Parliament resumes: MPs return from summer break to campaign-style rallies, debates
Stephen Harper rallies caucus, staff, as MPs return to Parliament
MPs returned to Parliament Hill today with a lot of House cleaning to do, and a lot about trade and the economy.
Prime Minister Stephen Harper kicked things off with a campaign-style speech to Conservative MPs and staffers Monday morning, trumpeting the tax breaks his government has introduced, which he said add up to about $3,500 a year per family.
"We are here for Canada," Harper told supporters during his speech in an Ottawa Convention Centre hall rented for the occasion by the Conservative Party. He did not take questions.
"We will keep delivering for Canadians and their families," he said.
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Harper wasn't the only one who wanted to direct MPs' attention to the economy. The NDP and Liberals also kicked off the year with a focus on pocketbook issues.
Two emergency debates set
But the House got down to business quickly, welcoming four new MPs, elected in a set of June byelections, and arranging for an emergency debate on the Ebola virus Monday night.
House Speaker Andrew Scheer also granted an emergency debate on the brutal conflict being waged by the Islamic State in Iraq and Syria, setting it for Tuesday evening.
The parties will reconvene in the House of Commons Wednesday to hear Ukrainian President Petro Poroshenko address the Canadian Parliament.
NDP Leader Tom Mulcair said the NDP would "assume our responsibility" if they become a federal government, and raise the federal minimum wage to $15 an hour.
EI premium exemption
Liberal Leader Justin Trudeau said the Conservatives' newly announced changes to Employment Insurance payroll taxes are actually an incentive to lay off workers, offering about $2,000 if a worker is fired and about $200 if one is hired.
"It's a completely poorly thought-out and ill-conceived plan and we're glad to offer a positive proposal that would work better," Trudeau said.
The Liberals instead propose an EI premium exemption, he said.
The government pushed through much of its legislation last spring, leaving only a handful of bills to be dealt with this fall.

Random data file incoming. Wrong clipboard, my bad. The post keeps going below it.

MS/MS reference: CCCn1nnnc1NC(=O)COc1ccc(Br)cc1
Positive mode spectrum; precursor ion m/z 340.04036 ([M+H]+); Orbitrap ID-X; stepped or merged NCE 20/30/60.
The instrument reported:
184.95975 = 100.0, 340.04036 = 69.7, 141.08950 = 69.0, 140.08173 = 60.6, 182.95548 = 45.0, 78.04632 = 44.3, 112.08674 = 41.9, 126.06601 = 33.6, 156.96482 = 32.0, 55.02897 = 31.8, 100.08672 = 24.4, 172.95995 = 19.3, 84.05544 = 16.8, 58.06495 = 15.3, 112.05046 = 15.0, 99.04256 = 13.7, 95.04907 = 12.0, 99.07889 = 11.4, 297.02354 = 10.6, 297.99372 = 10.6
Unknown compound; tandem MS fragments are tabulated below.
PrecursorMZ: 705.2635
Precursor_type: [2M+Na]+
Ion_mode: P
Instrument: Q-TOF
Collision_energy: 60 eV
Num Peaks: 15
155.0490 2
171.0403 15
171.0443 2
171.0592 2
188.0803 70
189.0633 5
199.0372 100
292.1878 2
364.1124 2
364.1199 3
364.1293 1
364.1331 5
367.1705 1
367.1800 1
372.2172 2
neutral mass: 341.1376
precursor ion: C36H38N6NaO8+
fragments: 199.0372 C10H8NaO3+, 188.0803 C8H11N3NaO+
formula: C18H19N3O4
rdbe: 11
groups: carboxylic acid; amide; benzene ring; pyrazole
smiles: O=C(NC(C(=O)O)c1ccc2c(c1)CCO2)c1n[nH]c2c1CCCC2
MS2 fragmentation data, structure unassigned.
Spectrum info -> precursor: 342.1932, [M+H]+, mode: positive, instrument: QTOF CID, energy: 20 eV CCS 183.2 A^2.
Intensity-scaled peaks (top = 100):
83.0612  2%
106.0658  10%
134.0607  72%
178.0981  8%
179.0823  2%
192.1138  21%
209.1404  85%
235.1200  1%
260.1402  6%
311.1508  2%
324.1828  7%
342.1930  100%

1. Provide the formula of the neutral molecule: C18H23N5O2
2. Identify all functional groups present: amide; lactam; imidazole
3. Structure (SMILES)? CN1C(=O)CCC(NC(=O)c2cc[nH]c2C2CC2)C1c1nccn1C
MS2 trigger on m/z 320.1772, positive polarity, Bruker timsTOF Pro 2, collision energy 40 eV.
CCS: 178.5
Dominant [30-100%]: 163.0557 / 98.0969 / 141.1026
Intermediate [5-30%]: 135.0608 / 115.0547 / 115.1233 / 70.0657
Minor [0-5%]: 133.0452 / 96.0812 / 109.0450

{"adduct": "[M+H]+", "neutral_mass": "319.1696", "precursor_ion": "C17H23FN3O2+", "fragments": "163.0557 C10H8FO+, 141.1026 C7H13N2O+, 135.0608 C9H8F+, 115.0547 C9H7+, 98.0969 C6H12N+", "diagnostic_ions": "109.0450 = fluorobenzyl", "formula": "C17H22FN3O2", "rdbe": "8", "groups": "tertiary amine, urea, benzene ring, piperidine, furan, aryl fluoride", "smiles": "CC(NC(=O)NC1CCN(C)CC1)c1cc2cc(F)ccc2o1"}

"With the exception of the prostitution bill [C-36] ... what remained at the end of June were largely housekeeping bills," said Liberal House leader Dominic LeBlanc.
Prostitution bill, housekeeping items remain
The government's proposed rewrite of Canada's prostitution laws is likely to be the first big piece of legislation MPs will wrap up with their return. The bill went through the House justice committee over the summer and was pre-studied at the Senate last week.
MPs will have a crack at third reading debate before the bill is referred to the Senate. The Supreme Court, which last year struck down the existing laws around prostitution, gave Parliament until the end of the year to implement new ones.
The other big item for the fall will be the second budget implementation act of the year. The spring Budget Implementation Act was 359 pages and included changes that did everything from cutting three senators from their pension plan to forcing the banks to report the tax information of dual Canadian-American citizens to the U.S.
The remaining bills include:
- C-3, which would make technical amendments to the aviation, aeronautics, marine and other related acts.
- C-8, which would update copyright laws in an attempt to fight counterfeit products.
- C-22, which would increase the liability of companies for offshore oil and gas spills.
- S-3, which would make it illegal to import fish caught during illegal fishing.
LeBlanc said he expects the government to introduce some new legislation because what's left is "the dregs of what hadn't cleared in June," while Julian suggested the Conservatives could try to "roll back some of the mean-spirited legislation they've brought in over the last few years."
Regulations, free trade bills coming
Government House leader Peter Van Loan said the government's first new bill this fall will be on reducing regulations.
Along with the budget implementation bill, Van Loan said he expects "we will see a bill to implement the Canada-Korea free-trade agreement. Those will be two major pieces that you will see this fall."
The opposition NDP and Liberals will have seven opposition days on which they can set the agenda before the holiday break in December. Both parties expect those days to be front-loaded into the early part of the fall so that the government doesn't have to put its agenda on hold closer to the break, when it's facing an imminent holiday deadline.